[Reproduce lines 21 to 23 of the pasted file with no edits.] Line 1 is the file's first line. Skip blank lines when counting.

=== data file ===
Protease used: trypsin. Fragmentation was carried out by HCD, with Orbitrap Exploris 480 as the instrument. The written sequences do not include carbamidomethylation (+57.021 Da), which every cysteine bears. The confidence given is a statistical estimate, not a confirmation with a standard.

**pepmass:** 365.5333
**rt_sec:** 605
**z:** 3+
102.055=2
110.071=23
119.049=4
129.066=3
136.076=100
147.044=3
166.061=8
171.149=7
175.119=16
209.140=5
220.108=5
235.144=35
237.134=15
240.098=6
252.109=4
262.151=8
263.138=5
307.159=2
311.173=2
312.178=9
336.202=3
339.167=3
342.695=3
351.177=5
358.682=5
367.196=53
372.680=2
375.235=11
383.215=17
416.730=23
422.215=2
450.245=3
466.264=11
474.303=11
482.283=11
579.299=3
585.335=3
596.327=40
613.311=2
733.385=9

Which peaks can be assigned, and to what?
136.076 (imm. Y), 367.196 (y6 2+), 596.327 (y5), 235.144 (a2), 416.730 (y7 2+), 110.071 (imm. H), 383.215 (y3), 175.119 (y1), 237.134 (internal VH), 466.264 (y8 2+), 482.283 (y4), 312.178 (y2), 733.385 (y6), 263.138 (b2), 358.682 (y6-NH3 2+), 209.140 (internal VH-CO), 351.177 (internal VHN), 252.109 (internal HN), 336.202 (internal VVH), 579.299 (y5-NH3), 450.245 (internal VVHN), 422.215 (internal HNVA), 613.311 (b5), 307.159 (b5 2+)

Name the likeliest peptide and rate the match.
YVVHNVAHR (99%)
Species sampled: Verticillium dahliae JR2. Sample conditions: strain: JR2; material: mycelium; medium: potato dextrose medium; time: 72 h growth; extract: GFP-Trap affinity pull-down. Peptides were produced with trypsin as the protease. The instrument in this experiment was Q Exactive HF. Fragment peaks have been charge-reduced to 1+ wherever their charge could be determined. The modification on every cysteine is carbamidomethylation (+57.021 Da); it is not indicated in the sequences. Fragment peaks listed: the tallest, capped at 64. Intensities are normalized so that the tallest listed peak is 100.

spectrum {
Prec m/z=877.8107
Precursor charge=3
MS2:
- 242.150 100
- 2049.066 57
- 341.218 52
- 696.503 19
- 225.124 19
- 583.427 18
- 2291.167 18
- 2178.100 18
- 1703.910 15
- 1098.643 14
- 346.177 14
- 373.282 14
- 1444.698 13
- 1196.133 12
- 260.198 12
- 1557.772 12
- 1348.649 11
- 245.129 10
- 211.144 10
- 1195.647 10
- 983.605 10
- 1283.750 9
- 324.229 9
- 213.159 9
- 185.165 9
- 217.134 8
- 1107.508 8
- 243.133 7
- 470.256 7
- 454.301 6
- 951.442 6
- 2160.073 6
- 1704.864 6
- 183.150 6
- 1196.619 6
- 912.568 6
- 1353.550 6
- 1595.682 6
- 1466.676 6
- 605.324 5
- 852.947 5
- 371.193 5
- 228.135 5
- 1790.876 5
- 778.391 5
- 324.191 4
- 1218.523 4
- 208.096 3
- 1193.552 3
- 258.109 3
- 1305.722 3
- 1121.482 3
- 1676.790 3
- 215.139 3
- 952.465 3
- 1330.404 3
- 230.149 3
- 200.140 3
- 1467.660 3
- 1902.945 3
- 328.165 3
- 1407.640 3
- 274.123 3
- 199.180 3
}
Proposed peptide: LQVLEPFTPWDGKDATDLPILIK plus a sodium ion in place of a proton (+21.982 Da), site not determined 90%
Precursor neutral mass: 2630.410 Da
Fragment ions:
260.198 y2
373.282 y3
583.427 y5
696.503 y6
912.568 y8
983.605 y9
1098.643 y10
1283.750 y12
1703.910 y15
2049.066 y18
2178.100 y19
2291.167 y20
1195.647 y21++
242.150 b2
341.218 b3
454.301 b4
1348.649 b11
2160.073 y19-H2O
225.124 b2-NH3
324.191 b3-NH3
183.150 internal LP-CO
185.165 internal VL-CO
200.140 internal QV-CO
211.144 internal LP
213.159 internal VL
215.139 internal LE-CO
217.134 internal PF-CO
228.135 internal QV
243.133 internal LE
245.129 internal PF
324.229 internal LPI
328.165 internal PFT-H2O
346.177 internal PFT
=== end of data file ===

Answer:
263.138=5
307.159=2
311.173=2